In this blog post, we’ll be exploring the topic of whether or not there were black Vikings. We’ll be looking at the history and evidence to see if there’s any truth to this claim.
The Vikings were a group of people who lived in Scandinavia from the 8th to the 11th centuries. They were known for their skill in sailing and trading, as well as for their violent raids on other countries; many of them were also excellent warriors. The Vikings were a very diverse group of people, and their appearance varied depending on where they lived. In general, the Vikings were light-haired and fair-skinned, but there were also some Vikings with darker hair and complexion.
What Is The Evidence For Black Vikings?
Images of Vikings in popular culture with blue eyes, blond hair, and horn helmets are more about entertainment than historical accuracy. However, historical evidence shows that brown-skinned people were a part of Viking culture.
For people interested in the real story of the Vikings, historical accuracy is important. Gwyn Jones offers evidence in his book a History of the Vikings that there were people with different racial profiles among Scandinavian people and he argues that the myth of a completely white race of people is factually false, and that there were minority races who had brown skin tones as well.
Harald Fairhair was Norway’s first king; his father was Halfdan the Black (svarti), and two of his sons were also Halfdan, one named the White (hviti) and the other, interestingly, the Black.
Some historians, such as Jones, believe the nickname “the Black” refers to his hair color. While this is somewhat correct, the consequences also apply to those with dark skin.
If the description only included hair color, it may raise doubts regarding the other son named “the White.”
Jones gives another example in Egill’s Saga, sometimes known as Egil’s Saga, an Icelandic saga about the life of Egill Skallagrmsson’s clan. The narrative takes place between the years 850 and 1000 and follows Egill’s grandpa through his descendants.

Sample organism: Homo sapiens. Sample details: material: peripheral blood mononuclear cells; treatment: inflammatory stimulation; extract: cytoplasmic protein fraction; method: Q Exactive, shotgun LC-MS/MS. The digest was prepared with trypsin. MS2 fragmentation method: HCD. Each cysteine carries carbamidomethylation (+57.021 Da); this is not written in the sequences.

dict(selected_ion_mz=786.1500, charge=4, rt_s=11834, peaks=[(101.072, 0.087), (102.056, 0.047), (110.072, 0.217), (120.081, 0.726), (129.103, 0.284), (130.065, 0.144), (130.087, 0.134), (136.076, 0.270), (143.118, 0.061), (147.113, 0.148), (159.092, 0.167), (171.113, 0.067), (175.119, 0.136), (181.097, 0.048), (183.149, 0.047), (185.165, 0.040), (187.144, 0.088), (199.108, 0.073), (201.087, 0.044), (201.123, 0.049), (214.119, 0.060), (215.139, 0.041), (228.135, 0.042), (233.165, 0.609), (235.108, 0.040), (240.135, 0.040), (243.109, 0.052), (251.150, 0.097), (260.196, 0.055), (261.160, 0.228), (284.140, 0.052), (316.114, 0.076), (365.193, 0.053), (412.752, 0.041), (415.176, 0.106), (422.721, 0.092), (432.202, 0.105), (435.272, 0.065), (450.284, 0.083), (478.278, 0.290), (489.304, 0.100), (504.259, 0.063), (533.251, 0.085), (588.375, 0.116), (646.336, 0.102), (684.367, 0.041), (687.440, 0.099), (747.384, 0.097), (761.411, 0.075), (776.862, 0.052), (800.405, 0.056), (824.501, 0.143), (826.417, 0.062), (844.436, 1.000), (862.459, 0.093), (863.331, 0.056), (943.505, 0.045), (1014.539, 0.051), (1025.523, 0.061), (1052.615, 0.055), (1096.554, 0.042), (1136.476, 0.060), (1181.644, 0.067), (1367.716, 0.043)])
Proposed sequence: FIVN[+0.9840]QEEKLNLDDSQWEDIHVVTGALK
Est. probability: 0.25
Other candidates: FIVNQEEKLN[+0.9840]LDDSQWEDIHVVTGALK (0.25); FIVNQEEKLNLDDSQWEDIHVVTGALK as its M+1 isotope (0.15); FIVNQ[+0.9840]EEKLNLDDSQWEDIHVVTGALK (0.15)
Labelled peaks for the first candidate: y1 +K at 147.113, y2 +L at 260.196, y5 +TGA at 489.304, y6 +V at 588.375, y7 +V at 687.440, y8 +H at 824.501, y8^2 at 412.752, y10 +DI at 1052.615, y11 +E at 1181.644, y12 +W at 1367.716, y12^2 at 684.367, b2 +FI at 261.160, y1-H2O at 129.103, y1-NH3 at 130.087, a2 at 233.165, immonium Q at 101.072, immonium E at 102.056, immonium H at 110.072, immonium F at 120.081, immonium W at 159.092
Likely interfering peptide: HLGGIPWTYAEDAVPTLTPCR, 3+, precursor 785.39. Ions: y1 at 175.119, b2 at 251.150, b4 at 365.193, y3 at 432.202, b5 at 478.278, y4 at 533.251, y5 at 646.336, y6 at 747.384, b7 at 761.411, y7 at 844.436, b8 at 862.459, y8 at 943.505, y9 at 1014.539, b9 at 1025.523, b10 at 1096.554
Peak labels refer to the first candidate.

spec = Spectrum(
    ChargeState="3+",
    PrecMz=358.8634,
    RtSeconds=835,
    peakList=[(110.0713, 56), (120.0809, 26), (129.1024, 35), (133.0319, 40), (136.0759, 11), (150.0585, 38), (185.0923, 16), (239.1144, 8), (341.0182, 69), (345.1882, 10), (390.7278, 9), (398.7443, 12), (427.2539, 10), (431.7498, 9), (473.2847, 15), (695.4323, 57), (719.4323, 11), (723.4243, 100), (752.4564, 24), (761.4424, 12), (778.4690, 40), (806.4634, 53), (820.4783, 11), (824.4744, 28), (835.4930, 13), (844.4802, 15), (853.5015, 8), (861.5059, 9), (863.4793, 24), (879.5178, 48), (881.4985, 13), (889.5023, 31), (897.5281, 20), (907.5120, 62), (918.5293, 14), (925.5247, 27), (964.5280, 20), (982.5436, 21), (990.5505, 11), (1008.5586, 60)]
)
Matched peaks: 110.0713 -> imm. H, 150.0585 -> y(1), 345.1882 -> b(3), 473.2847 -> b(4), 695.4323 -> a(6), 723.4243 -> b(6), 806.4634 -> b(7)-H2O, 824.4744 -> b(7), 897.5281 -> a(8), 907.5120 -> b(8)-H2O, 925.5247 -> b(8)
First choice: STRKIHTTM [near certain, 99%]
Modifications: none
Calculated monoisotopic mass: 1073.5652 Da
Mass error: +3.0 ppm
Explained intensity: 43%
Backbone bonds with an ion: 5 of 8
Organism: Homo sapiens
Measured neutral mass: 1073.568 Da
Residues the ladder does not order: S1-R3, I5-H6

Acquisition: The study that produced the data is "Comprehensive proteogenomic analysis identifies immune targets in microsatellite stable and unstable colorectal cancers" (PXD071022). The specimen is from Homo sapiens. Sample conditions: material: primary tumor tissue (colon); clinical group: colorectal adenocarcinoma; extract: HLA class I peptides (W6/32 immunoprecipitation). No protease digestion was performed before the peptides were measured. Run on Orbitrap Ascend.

A depiction of Egill Skallagrímsson in a 17th-century manuscript of Egils Saga
At one point there is the description of two Vikings: “Thorolf was tall and gorgeous like his mother’s people, but Grim was dark and hideous like his father. Grim’s sons, Thorolf and Egill, born in Iceland, continued the pattern: Thorolf was tall, beautiful, and sunny-natured, like his uncle; Egill was dark, even uglier than his father, sinuous and incalculable
he uses the word swarthy, on page 100 we find:
“Egil had dark eyes and was swarthy”
While such descriptions may insult modern readers, Jones points out that these nicknames “were merely descriptive, like the Short, Tall, Fat, Slender, Bald, or Hairy-beaked” and had no negative purpose in their day.
Egil was not a blonde-haired with blue-eyes, attractive Viking, as this able word image shows; rather, he resembled a more taciturn, threatening troll than a man.
What Does History Say?
Hjør og Ljufvina was the last king of Avaldsnes, and his wife Ljufvina was a princess of Mongolian descent. His wife, Ljufvina, was a princess of Mongolian heritage who reigned over the Norsemen at Karmsundet despite her dark color and strange appearance.
They had two sons, Hamund and Geirmund, and because both had dark skin they were nicknamed Heljarskinn; the “Black-Skinned”. Geirmund the Black-Skinned – the black Viking – never ascended to the throne of Avaldsnes. However, he is depicted in historical documents as a sea-king who became an ally of the Dublin kings before crossing the water to Iceland and became known as “the greatest of all immigrants in Iceland.”